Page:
But I prefer another method to the use of technology. I’ll tell you about it here: I always try to remain calm, making sure that I am passing the responsibility — the pressure — to the penalty shooter. I see it as a psychological battle.
In my life, I’ve had many psychological battles with myself, especially in my childhood. On the penalty spot, the shooter can make whatever decision he wants, but when I’m standing on the goal line, I focus on who I am and what I went through: The boy’s father laughing at me. The influence of Taffarel and Zetti. The way my own father supported me without pressing me. All of those things shaped my personality. And now they give me the peace of mind that I need to lead the defense of the biggest team in the world.
Yes, you read that right. That is a fact. Flamengo is the biggest team in the world. And only those who have already entered the Maracanã when it is crowded on the day of a decisive game — either Libertadores or the Brazilian championship — know what I’m talking about. Brother, I’m telling you, the atmosphere is different.
When I was just a boy, I had no idea what it was like to be part of Flamengo. Only when you arrive in Rio de Janeiro do you get some idea of the grandeur. It is another level. There are 45 million fans of Flamengo, they say. All over the world, there are people with the Flamengo shirt.
It is very difficult to put into words the feeling of wearing Flamengo’s kit. When you enter the Maracanã, this sacred temple of football, it feels like being inside a cake in the oven. Flamengo’s uniform seems like yeast, and the crowd makes it an oven.
Imagine, then, saving a penalty kick at Maracanã under these conditions. I can only speak because I have already saved penalty kicks at Bernabéu, at Mestálla, and in other stadiums around the world. There is nothing quite like saving a penalty kick at Maracanã. Not that I root for it. I think the penalty shootout is exhausting for everyone involved. But this year I have already saved some penalties: against Emelec and against Vasco. If the Libertadores final comes down to a shootout? Brother, I will be at ease.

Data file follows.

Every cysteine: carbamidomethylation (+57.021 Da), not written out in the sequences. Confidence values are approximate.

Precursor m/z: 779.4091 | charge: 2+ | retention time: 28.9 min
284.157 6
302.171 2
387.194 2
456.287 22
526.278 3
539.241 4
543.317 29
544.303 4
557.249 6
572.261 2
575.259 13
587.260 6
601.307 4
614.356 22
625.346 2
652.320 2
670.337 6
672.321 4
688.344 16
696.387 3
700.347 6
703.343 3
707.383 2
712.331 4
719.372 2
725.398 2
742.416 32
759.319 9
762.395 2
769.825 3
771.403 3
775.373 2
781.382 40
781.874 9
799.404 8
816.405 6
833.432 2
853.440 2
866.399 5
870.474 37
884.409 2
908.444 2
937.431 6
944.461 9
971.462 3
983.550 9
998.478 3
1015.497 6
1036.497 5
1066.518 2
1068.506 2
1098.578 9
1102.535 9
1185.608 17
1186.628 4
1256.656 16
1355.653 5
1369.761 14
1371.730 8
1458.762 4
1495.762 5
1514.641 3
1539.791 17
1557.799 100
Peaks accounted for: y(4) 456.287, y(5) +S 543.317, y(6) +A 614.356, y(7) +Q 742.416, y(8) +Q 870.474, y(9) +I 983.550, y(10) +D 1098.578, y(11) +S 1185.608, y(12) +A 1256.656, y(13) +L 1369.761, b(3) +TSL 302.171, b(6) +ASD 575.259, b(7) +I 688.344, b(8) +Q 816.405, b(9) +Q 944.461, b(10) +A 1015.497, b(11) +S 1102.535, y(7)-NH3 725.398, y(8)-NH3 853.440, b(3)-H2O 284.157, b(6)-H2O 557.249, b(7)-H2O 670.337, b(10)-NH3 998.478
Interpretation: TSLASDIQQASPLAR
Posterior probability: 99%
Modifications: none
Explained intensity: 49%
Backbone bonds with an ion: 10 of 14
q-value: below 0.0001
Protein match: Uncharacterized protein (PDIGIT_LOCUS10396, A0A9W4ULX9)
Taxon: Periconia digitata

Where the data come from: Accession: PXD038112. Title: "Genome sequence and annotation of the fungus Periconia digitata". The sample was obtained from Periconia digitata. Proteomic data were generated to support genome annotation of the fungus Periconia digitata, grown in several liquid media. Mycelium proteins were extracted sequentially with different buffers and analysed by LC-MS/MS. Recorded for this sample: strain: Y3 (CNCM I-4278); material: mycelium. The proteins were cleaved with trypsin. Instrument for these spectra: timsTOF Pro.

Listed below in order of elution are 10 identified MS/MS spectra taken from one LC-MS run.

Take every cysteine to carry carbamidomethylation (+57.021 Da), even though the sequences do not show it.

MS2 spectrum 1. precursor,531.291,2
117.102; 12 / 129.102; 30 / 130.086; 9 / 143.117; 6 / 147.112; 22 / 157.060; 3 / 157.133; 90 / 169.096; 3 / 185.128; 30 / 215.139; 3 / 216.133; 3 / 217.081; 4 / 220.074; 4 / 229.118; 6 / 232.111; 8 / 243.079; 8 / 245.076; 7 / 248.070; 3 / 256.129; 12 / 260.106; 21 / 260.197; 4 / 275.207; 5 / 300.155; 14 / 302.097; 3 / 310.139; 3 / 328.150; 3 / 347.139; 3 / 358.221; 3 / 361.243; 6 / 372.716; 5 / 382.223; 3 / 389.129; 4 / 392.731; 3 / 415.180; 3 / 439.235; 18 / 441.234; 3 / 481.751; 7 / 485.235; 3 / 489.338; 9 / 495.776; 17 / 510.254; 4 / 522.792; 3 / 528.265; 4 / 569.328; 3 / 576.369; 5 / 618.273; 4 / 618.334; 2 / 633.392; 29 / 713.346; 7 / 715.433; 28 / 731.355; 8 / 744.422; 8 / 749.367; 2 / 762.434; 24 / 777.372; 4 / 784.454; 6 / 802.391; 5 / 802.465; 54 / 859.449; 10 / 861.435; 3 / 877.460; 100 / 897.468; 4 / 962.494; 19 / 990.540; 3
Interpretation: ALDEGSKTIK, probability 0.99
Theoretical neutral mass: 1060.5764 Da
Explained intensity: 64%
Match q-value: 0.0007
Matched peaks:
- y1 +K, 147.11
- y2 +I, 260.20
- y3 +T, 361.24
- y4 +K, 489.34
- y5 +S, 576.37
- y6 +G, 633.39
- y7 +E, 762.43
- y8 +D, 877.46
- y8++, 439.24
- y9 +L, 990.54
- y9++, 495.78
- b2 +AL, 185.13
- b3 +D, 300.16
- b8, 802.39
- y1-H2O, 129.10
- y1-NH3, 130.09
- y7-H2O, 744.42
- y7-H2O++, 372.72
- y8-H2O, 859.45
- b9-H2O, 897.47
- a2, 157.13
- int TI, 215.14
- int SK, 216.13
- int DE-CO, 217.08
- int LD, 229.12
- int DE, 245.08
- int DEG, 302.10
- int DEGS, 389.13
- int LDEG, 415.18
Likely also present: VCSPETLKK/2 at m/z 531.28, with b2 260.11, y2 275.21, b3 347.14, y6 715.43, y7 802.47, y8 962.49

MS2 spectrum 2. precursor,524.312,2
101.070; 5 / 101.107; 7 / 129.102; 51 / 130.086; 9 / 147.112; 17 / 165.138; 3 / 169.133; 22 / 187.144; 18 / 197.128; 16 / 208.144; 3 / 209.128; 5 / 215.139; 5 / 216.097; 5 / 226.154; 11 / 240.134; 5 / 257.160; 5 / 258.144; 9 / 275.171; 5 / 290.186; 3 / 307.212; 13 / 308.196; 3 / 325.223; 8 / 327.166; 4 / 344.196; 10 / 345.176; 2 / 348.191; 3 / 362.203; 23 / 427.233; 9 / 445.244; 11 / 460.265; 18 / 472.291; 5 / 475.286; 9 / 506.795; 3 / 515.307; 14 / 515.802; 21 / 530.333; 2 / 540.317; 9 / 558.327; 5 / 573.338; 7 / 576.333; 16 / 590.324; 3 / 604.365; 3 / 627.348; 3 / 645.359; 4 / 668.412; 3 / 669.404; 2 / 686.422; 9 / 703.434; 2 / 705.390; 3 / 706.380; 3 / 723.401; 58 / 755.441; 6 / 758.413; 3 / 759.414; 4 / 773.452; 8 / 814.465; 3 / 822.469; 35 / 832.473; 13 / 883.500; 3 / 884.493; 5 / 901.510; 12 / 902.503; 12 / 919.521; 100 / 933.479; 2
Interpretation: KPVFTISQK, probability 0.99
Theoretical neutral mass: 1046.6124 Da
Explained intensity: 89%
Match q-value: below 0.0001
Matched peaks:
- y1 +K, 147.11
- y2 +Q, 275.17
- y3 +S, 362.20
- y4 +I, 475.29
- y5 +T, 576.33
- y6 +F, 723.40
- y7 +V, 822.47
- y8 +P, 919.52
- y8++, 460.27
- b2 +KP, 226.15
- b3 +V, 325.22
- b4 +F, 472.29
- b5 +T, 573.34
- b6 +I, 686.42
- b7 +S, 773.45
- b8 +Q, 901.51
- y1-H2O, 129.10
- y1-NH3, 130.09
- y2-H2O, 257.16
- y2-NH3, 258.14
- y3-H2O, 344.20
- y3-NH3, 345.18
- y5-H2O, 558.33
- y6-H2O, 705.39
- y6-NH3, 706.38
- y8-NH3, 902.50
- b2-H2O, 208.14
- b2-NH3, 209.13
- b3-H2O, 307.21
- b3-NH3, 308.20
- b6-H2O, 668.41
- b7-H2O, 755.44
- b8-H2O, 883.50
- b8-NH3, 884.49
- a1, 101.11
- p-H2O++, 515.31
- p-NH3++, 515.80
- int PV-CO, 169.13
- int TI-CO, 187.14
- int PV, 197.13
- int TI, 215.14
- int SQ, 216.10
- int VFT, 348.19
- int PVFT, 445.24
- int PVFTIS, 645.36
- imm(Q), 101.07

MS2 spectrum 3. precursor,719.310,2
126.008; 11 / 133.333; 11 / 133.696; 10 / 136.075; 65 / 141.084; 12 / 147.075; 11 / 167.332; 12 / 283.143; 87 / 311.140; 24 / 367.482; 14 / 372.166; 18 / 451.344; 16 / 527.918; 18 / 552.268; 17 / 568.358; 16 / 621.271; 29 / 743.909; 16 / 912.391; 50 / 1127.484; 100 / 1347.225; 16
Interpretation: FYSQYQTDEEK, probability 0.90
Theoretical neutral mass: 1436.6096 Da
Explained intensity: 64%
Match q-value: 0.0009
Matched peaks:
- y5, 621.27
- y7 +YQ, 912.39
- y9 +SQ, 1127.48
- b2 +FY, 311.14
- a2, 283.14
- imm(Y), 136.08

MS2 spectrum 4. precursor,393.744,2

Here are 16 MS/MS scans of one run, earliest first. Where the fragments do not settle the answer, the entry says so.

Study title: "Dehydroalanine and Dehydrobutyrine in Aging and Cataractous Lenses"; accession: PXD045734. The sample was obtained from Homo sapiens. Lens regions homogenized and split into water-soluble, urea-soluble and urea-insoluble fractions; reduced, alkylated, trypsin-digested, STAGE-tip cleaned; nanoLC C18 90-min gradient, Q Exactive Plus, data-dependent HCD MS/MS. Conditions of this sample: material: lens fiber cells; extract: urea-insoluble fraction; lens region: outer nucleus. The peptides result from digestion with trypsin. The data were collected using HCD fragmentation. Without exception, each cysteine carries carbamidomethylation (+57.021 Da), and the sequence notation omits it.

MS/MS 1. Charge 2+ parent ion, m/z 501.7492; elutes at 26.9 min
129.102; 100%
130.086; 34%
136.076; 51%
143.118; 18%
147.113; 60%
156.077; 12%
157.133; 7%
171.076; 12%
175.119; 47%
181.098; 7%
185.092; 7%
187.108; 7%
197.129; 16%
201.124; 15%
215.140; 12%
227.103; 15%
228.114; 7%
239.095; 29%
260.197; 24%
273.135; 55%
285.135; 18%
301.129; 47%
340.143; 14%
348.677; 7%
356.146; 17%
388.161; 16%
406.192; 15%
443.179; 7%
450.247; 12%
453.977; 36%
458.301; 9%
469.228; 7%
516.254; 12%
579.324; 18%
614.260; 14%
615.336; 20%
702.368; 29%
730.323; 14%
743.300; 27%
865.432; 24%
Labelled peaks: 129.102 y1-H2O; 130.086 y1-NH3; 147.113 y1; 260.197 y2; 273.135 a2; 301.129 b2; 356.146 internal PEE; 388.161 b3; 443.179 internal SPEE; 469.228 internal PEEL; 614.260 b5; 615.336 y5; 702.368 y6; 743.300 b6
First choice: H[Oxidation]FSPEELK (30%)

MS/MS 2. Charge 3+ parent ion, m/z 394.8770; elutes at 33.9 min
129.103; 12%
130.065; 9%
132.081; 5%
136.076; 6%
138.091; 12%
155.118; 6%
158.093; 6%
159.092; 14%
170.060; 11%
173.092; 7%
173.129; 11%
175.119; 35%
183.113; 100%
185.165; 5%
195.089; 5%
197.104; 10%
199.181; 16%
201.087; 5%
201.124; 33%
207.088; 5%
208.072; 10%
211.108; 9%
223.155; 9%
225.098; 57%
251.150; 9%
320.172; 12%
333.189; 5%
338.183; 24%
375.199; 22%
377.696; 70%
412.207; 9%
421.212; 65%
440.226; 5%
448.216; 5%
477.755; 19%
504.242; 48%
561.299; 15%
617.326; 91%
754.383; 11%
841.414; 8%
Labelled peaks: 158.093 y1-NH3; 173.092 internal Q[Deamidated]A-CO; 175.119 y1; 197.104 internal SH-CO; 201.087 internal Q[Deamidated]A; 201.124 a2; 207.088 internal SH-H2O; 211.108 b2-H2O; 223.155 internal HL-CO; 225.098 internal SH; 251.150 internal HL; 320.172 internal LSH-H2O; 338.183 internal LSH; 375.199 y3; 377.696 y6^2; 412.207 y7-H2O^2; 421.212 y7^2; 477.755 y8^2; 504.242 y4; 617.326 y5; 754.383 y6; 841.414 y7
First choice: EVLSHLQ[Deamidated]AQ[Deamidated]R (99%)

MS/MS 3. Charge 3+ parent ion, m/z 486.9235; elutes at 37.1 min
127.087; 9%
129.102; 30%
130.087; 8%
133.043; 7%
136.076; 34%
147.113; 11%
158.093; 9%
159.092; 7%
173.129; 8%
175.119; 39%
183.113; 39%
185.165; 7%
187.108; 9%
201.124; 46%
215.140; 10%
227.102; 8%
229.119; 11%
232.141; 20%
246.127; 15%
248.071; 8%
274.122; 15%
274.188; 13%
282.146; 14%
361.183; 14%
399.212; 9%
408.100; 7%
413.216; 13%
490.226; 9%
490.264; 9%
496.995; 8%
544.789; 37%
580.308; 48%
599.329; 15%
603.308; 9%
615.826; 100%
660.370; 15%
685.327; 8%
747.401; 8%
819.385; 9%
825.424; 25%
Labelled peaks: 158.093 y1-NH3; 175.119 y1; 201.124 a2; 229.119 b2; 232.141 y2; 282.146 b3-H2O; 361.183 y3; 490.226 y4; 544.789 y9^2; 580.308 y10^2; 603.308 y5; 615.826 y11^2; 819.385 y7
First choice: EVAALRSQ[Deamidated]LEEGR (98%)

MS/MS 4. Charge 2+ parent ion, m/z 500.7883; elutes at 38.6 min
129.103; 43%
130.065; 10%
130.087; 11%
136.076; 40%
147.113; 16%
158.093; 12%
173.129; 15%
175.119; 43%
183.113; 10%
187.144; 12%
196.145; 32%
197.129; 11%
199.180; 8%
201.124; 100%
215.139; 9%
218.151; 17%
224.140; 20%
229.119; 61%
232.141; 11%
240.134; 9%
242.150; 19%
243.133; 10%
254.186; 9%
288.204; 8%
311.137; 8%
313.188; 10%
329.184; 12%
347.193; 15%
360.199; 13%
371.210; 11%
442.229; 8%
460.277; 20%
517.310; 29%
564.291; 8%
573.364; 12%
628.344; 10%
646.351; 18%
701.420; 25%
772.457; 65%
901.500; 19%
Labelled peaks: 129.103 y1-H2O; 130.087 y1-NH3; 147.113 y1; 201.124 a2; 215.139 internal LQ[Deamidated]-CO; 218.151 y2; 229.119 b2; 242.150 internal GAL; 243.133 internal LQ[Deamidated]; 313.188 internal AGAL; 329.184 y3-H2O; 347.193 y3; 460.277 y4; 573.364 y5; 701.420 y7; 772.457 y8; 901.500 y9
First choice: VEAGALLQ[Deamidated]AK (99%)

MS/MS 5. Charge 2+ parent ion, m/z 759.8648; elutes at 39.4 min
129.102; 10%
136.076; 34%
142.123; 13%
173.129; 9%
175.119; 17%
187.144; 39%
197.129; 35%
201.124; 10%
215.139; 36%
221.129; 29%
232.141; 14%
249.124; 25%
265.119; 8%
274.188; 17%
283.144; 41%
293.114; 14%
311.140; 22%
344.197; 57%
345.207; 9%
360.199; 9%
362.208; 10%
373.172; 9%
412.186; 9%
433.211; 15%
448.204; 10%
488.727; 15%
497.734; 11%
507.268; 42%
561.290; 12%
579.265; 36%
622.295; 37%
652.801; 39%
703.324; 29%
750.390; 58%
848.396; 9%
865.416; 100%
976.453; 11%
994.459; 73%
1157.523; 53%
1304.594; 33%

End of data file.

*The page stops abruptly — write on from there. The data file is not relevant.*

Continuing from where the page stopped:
Two years ago, when I decided to return to Brazil to play for the biggest club in the world, my wife was the first person I wanted to hear from. I don’t want to disparage anyone and I know I don’t speak for everyone, but I always follow her opinion. You can’t play someplace where your family doesn’t want to be. So when my wife said, “Count me in,” I knew how the negotiations would end.
Even so, I didn’t know what I would find here. When I left Brazilian football more than 10 years ago, the context was very different. Back then, the clubs were selling their players to Europe. Now they were signing them from Europe. When I arrived, Juan, Diego Ribas, and Everton Ribeiro were already here. The stadiums and the football pitches had gone through the transformations required by FIFA for the 2014 World Cup. In these new stadiums, the ball ran faster, and I had to readapt myself to the style of Brazilian football — which usually requires a lot from goalkeepers because of the long-distance shots.
So, I will not deny it. In the beginning, the transition was very difficult for me. But we know that nothing that is lasting and pleasurable comes easy. And today I can say that I got it right when I agreed to play at Flamengo.
And I say that even though I had a hard time in late 2018. It’s very likely that you don’t know what actually happened. People with other interests wanted to hurt me, but I did not want to disturb Flamengo. The Brazilian title was still up for grabs. It was a very difficult time, and it is quite possible that I would not have been here today, defending the colors of Flamengo, if there had not been such a major change over the New Year.
When I thought that it was not going to work for me with Flamengo anymore, the club and my teammates came together to support me. When I imagined I would no longer have a chance, the coaching staff, starting with Abel Braga, embraced me, showing how much they were counting on me for the next season.
It was a fresh start, no doubt.
In fact, this change extended throughout 2019, with the arrival of other key players, who joined our group and helped to create a good atmosphere in the club.
Things got even better with the arrival of Jorge Jesus. For us, he’s Jorge. To you guys, he’s “Mister.”
“Olê, Olê, Olê, Olê … Mister, Mister.”
The atmosphere, brother, is different.
Mr. Jorge Jesus arrived to transform the way Flamengo plays and, in some sense, the way Brazilian football presents itself.
A number of factors helped us reach this level, including the club environment, the quality of the players (who understand what it means to be Flamengo) and, of course, the intensity required by Mister Jorge Jesus.
A lot of it has to do with the personality of Jorge Jesus. Like few other coaches, he not only knows how to prepare a team — demanding much from his players – but he also knows how to read our opponents. When we went on the field this season, we understood what we needed to do, and the results began to come.